Mood, Food, and Fertility: Adaptations of the Maternal Brain.
- Barbara Woodside
- Comprehensive Physiology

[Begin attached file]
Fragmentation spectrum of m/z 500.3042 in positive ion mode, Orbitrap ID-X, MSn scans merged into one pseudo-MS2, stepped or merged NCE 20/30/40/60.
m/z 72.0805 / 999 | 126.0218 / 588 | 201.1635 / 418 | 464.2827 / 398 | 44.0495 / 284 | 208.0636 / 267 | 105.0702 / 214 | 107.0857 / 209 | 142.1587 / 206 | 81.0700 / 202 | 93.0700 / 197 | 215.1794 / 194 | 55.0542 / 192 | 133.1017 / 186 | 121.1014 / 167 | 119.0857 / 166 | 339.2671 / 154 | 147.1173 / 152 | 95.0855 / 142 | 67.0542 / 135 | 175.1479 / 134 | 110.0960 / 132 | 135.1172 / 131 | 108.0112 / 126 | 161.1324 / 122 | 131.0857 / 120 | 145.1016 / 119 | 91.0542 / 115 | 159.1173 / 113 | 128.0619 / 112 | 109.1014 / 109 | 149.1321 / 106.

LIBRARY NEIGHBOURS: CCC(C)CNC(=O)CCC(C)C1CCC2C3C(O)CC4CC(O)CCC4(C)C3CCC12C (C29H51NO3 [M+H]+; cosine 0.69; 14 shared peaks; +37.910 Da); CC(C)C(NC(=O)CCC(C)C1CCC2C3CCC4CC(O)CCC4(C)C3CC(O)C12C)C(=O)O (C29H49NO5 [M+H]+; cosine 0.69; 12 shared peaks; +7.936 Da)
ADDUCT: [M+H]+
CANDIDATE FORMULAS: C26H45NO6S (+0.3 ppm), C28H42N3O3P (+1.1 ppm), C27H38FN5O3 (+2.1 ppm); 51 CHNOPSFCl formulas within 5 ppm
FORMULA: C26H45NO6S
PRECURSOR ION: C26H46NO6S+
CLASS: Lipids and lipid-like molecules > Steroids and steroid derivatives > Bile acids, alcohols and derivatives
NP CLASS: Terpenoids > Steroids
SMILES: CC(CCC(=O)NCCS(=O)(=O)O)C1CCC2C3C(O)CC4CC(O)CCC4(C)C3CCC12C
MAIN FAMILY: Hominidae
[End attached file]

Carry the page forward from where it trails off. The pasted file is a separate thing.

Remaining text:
The postpartum period is characterized hormonally by elevated levels of PRL and low levels of gonadotropins and sex steroids. In breast feeding, this state of postpartum amenorrhea can persist for an extended period, even though PRL levels decrease slowly. Although the action of PRL on multiple target sites has frequently been suggested as the cause of this ovarian quiescence, a suckling-induced alteration in hypothalamic gonadotropin-releasing hormone (GnRH) production has also been hypothesized. To test this latter hypothesis, we provided a uniform pulsatile GnRH stimulus to eight exclusively breast-feeding women for an 8-week duration beginning at 4 weeks postpartum. Five women with functional hypothalamic amenorrhea served as a comparison group. All women received GnRH administered at a dose of 200 ng/kg every 90 min sc via a portable infusion pump. Serial blood sampling for LH, FSH, and PRL was performed weekly for 5 h at 10-min intervals beginning immediately before initiation of GnRH, during the period of GnRH, and 1 week after the cessation of GnRH. The women collected daily urine aliquots for estrone-3-glucuronide, pregnanediol-3-glucuronide, and LH determinations. Serial transvaginal sonography was used to monitor follicular development. Before GnRH treatment the urinary steroid and serum gonadotropin levels of the two groups were low and similar. As expected, PRL levels were higher in the postpartum women (87 micrograms/mL vs. 4.25 micrograms/L, P < 0.05). After initiation of pulsatile GnRH, LH values increased and FSH values decreased in both groups. The LH increase with GnRH was significantly greater in the breast-feeding group than in the hypothalamic amenorrhea group (19.75 mIU/mL vs. 12.34 mIU/mL, P < 0.05). Analysis of pulse frequency and amplitude revealed a nearly complete 1:1 induction of LH pulses by the exogenous GnRH in both groups, with the breast-feeding group showing a greater amplitude (12.26 mIU/mL vs. 5.34 mIU/mL, P < 0.05). The cycle lengths, urinary steroids, and vaginal ultrasonography demonstrated a more rapid initial ovarian responsiveness in the breast-feeding group, as determined by the length of the first follicular phase. The breast-feeding group also showed a brisker ovarian response, as evidenced by a greater number of follicles that were 12 mm or greater (2.3 vs. 1.2, P < 0.05), and a greater luteal phase peak and integrated pregnanediol excretion, respectively (3.02 micrograms/L creatinine and 39.87 micrograms/L creatinine/cycle vs. 1.89 micrograms/L creatinine and 7.69 micrograms/L creatinine/cycle, P < 0.05).(ABSTRACT TRUNCATED AT 400 WORDS)